In response to the crisis, “stay home” orders, requirements to wear face coverings, and other measures have been implemented to curb the progression of the virus. The economic fallout has led to closure of businesses, mass unemployment and historic drops in economic activity (Jones, 2020; Organisation for Economic Co-operation and Development, 2020; Reinicke, 2020). Universities have not been immune to this effect. Since the pandemic emerged during spring 2020 semester, institutions of higher education have closed physical campuses and moved many courses online. They must now plan for how to re-open for the 2020–2021 academic year. Plans for the fall semester include resumption of face-to-face classes, hybrid delivery and fully online delivery (Chronicle, 2020b).
As universities/colleges continue to plan their re-opening strategies, a variety of factors are considered in the administrative decision. Holding classes elicits concerns over student and employee health, the university’s financial well-being and educational value (Chronicle, 2020a; Roberto and Johnson, 2019). Some institutions may be better positioned for one mode of delivery over another depending on factors such as selectivity, density, size and financial situation (e.g. endowments, state funding levels). Additionally, politics may affect decisions on how to re-open campuses. Pressure from the state government may push university decision-makers toward certain methods for re-opening (Chronicle, 2020a).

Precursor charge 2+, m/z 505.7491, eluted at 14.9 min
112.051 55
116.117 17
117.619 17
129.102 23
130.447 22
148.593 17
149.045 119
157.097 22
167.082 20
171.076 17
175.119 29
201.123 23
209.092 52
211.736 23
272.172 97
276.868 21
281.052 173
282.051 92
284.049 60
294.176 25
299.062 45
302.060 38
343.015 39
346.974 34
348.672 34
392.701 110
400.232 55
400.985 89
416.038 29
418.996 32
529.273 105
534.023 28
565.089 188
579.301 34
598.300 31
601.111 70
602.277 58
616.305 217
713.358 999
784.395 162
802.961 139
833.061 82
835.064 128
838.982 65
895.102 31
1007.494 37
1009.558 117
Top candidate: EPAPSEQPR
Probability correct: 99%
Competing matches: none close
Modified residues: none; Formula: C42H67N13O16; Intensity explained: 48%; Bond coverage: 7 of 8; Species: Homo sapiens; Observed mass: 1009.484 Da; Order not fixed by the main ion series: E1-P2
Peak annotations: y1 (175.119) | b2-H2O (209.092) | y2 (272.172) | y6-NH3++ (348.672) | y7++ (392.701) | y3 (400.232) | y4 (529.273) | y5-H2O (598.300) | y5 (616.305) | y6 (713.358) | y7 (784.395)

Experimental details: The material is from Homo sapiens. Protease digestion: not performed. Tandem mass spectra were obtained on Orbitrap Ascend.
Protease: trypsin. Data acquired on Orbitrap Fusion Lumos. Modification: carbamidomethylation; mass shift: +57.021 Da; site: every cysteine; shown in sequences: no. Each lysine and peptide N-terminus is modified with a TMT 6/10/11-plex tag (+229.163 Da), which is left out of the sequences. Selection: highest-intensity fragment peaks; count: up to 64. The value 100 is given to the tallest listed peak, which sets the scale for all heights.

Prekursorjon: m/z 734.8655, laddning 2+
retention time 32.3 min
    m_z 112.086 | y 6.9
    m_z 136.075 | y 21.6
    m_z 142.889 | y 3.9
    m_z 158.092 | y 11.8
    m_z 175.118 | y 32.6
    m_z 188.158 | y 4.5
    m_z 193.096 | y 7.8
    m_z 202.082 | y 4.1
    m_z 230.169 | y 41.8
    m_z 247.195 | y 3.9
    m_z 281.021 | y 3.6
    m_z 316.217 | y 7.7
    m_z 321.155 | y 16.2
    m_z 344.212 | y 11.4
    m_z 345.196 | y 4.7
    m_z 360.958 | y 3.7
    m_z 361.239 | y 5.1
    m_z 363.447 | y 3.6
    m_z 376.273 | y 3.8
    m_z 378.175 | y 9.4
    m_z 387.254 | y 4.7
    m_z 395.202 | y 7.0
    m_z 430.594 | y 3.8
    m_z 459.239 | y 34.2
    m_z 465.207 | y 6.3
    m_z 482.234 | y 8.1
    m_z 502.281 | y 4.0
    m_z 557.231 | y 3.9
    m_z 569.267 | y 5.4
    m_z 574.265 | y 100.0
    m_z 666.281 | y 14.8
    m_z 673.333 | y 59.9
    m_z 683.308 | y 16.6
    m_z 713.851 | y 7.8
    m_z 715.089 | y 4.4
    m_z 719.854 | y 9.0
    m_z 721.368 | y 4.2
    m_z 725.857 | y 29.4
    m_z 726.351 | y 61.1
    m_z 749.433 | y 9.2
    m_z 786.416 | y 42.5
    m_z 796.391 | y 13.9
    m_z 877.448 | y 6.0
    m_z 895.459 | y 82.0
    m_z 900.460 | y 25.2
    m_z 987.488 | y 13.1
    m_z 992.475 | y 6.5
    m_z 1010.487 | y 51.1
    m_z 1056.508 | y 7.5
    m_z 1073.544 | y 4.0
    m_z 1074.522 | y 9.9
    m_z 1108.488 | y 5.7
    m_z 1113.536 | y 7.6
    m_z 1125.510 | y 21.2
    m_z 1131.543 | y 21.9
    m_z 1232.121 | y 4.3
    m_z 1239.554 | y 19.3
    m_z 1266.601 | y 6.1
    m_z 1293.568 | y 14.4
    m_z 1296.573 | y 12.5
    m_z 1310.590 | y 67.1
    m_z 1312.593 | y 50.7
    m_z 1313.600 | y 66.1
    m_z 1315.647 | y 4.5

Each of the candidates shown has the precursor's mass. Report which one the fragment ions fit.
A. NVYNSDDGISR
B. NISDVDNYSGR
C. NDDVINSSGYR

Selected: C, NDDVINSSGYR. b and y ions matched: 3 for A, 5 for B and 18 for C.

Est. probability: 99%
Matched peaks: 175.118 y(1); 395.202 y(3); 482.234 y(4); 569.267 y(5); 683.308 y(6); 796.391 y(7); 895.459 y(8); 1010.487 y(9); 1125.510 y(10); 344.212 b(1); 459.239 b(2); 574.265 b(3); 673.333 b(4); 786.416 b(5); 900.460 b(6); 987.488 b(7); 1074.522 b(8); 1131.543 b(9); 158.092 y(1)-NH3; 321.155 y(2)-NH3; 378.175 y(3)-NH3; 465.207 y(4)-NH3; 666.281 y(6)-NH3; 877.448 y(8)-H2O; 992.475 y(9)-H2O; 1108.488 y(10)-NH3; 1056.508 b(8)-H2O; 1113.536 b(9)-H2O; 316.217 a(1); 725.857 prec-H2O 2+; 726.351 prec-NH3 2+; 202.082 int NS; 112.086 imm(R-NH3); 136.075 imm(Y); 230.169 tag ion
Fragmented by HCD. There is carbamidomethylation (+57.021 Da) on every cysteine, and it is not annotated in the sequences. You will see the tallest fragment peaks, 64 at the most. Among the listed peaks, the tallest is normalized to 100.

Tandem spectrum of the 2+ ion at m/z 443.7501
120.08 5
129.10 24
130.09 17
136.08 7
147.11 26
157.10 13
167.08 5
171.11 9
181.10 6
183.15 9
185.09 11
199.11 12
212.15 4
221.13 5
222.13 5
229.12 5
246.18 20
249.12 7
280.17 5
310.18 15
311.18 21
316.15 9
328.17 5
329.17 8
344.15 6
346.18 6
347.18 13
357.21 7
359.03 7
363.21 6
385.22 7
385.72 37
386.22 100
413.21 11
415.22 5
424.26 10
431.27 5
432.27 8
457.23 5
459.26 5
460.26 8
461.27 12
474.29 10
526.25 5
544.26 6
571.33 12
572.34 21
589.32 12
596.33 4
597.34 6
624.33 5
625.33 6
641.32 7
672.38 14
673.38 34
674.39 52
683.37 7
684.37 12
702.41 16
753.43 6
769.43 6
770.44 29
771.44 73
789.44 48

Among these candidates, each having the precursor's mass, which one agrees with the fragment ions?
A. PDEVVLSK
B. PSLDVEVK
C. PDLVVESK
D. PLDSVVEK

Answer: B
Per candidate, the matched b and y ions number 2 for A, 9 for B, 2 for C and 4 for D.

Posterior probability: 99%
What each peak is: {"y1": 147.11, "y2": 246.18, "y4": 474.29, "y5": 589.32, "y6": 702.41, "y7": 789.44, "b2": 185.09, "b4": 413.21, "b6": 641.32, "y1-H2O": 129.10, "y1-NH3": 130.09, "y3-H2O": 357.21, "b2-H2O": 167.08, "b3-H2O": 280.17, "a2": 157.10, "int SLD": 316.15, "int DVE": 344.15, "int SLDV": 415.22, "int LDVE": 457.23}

The relationship between government and public universities/colleges is a long standing one.
For the last four decades, state policymakers have been concerned about securing better performance from higher education institutions in the face of restrained state finances and the growing importance of higher education to economic development (Dougherty and Natow, 2015, p. 1).
Throughout the 20th century, political leaders and university officials have worked collaboratively building expansive state educational system (Loss, 2014). As such, “political institutions, environment, culture, history and attributes of policy makers affect political outcomes and in particular state support of higher education” (Tandberg, 2010, p. 766).
Normatively, the dichotomy of politics and administration seeks to isolate administrative decisions “from the hurry and strife of politics” (Wilson, 1887, p. 209). Over time, the dichotomy has been challenged, as numerous public policies have been affected by partisanship within political institutions. Partisanship in Congress and presidential administrations have impacted public policy, including health-care and education decisions. In policy making, decisions should be neutral; however, during the COVID-19 pandemic, policy decisions relating to health care and education have not been removed from political forces, including state political institutions.